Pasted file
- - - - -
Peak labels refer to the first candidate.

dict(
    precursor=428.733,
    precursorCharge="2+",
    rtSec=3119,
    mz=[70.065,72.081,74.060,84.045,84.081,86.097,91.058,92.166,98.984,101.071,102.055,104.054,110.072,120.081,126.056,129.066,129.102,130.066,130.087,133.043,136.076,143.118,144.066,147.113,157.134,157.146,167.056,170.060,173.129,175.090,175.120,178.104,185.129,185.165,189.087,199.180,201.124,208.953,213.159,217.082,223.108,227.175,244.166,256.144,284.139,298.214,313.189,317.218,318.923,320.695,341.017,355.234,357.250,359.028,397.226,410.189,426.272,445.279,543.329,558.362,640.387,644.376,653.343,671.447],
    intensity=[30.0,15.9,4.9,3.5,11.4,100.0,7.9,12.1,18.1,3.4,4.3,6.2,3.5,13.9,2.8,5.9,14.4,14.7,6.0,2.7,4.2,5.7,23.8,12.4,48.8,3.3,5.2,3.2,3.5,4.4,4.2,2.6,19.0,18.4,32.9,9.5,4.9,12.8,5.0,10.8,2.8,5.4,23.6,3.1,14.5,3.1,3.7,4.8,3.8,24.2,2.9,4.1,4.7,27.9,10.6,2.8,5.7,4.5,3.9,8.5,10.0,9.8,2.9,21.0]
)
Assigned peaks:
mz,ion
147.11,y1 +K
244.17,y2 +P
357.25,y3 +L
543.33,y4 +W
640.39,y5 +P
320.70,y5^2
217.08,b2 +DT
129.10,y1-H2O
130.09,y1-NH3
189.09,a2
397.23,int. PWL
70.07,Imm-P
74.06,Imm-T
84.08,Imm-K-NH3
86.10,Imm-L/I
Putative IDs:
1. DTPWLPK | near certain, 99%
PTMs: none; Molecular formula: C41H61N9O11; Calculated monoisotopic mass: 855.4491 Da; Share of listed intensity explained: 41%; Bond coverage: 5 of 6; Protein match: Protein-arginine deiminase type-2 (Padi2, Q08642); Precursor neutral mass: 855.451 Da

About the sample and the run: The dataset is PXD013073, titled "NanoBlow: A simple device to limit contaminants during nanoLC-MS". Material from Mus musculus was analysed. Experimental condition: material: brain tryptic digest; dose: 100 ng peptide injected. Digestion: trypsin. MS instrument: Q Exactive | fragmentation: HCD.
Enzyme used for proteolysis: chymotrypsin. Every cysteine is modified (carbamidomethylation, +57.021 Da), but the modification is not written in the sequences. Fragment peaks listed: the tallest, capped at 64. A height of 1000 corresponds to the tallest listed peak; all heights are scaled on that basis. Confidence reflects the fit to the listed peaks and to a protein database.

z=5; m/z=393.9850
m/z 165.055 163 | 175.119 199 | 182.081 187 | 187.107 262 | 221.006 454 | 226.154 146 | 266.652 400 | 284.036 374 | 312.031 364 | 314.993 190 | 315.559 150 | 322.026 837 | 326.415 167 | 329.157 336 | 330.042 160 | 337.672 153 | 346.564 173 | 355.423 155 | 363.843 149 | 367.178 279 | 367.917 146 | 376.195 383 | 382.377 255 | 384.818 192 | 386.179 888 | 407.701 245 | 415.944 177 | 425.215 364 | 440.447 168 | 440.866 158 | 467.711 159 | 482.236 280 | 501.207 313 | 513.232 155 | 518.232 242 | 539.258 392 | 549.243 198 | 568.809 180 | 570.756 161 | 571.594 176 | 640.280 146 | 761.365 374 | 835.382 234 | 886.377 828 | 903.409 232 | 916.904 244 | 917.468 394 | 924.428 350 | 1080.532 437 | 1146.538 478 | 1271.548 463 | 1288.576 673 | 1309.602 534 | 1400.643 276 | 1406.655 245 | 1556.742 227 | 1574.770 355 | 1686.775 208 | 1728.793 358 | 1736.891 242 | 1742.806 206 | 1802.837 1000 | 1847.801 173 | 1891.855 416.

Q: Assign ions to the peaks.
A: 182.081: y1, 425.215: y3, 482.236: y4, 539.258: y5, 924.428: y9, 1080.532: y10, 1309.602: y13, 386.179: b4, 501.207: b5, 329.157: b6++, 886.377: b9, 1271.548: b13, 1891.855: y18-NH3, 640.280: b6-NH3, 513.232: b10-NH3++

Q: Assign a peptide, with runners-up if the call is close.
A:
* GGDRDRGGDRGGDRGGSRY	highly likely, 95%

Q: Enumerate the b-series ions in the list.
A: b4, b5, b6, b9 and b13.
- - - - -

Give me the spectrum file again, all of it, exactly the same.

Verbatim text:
Peak labels refer to the first candidate.

dict(
    precursor=428.733,
    precursorCharge="2+",
    rtSec=3119,
    mz=[70.065,72.081,74.060,84.045,84.081,86.097,91.058,92.166,98.984,101.071,102.055,104.054,110.072,120.081,126.056,129.066,129.102,130.066,130.087,133.043,136.076,143.118,144.066,147.113,157.134,157.146,167.056,170.060,173.129,175.090,175.120,178.104,185.129,185.165,189.087,199.180,201.124,208.953,213.159,217.082,223.108,227.175,244.166,256.144,284.139,298.214,313.189,317.218,318.923,320.695,341.017,355.234,357.250,359.028,397.226,410.189,426.272,445.279,543.329,558.362,640.387,644.376,653.343,671.447],
    intensity=[30.0,15.9,4.9,3.5,11.4,100.0,7.9,12.1,18.1,3.4,4.3,6.2,3.5,13.9,2.8,5.9,14.4,14.7,6.0,2.7,4.2,5.7,23.8,12.4,48.8,3.3,5.2,3.2,3.5,4.4,4.2,2.6,19.0,18.4,32.9,9.5,4.9,12.8,5.0,10.8,2.8,5.4,23.6,3.1,14.5,3.1,3.7,4.8,3.8,24.2,2.9,4.1,4.7,27.9,10.6,2.8,5.7,4.5,3.9,8.5,10.0,9.8,2.9,21.0]
)
Assigned peaks:
mz,ion
147.11,y1 +K
244.17,y2 +P
357.25,y3 +L
543.33,y4 +W
640.39,y5 +P
320.70,y5^2
217.08,b2 +DT
129.10,y1-H2O
130.09,y1-NH3
189.09,a2
397.23,int. PWL
70.07,Imm-P
74.06,Imm-T
84.08,Imm-K-NH3
86.10,Imm-L/I
Putative IDs:
1. DTPWLPK | near certain, 99%
PTMs: none; Molecular formula: C41H61N9O11; Calculated monoisotopic mass: 855.4491 Da; Share of listed intensity explained: 41%; Bond coverage: 5 of 6; Protein match: Protein-arginine deiminase type-2 (Padi2, Q08642); Precursor neutral mass: 855.451 Da

About the sample and the run: The dataset is PXD013073, titled "NanoBlow: A simple device to limit contaminants during nanoLC-MS". Material from Mus musculus was analysed. Experimental condition: material: brain tryptic digest; dose: 100 ng peptide injected. Digestion: trypsin. MS instrument: Q Exactive | fragmentation: HCD.
Enzyme used for proteolysis: chymotrypsin. Every cysteine is modified (carbamidomethylation, +57.021 Da), but the modification is not written in the sequences. Fragment peaks listed: the tallest, capped at 64. A height of 1000 corresponds to the tallest listed peak; all heights are scaled on that basis. Confidence reflects the fit to the listed peaks and to a protein database.

z=5; m/z=393.9850
m/z 165.055 163 | 175.119 199 | 182.081 187 | 187.107 262 | 221.006 454 | 226.154 146 | 266.652 400 | 284.036 374 | 312.031 364 | 314.993 190 | 315.559 150 | 322.026 837 | 326.415 167 | 329.157 336 | 330.042 160 | 337.672 153 | 346.564 173 | 355.423 155 | 363.843 149 | 367.178 279 | 367.917 146 | 376.195 383 | 382.377 255 | 384.818 192 | 386.179 888 | 407.701 245 | 415.944 177 | 425.215 364 | 440.447 168 | 440.866 158 | 467.711 159 | 482.236 280 | 501.207 313 | 513.232 155 | 518.232 242 | 539.258 392 | 549.243 198 | 568.809 180 | 570.756 161 | 571.594 176 | 640.280 146 | 761.365 374 | 835.382 234 | 886.377 828 | 903.409 232 | 916.904 244 | 917.468 394 | 924.428 350 | 1080.532 437 | 1146.538 478 | 1271.548 463 | 1288.576 673 | 1309.602 534 | 1400.643 276 | 1406.655 245 | 1556.742 227 | 1574.770 355 | 1686.775 208 | 1728.793 358 | 1736.891 242 | 1742.806 206 | 1802.837 1000 | 1847.801 173 | 1891.855 416.

Q: Assign ions to the peaks.
A: 182.081: y1, 425.215: y3, 482.236: y4, 539.258: y5, 924.428: y9, 1080.532: y10, 1309.602: y13, 386.179: b4, 501.207: b5, 329.157: b6++, 886.377: b9, 1271.548: b13, 1891.855: y18-NH3, 640.280: b6-NH3, 513.232: b10-NH3++

Q: Assign a peptide, with runners-up if the call is close.
A:
* GGDRDRGGDRGGDRGGSRY	highly likely, 95%

Q: Enumerate the b-series ions in the list.
A: b4, b5, b6, b9 and b13.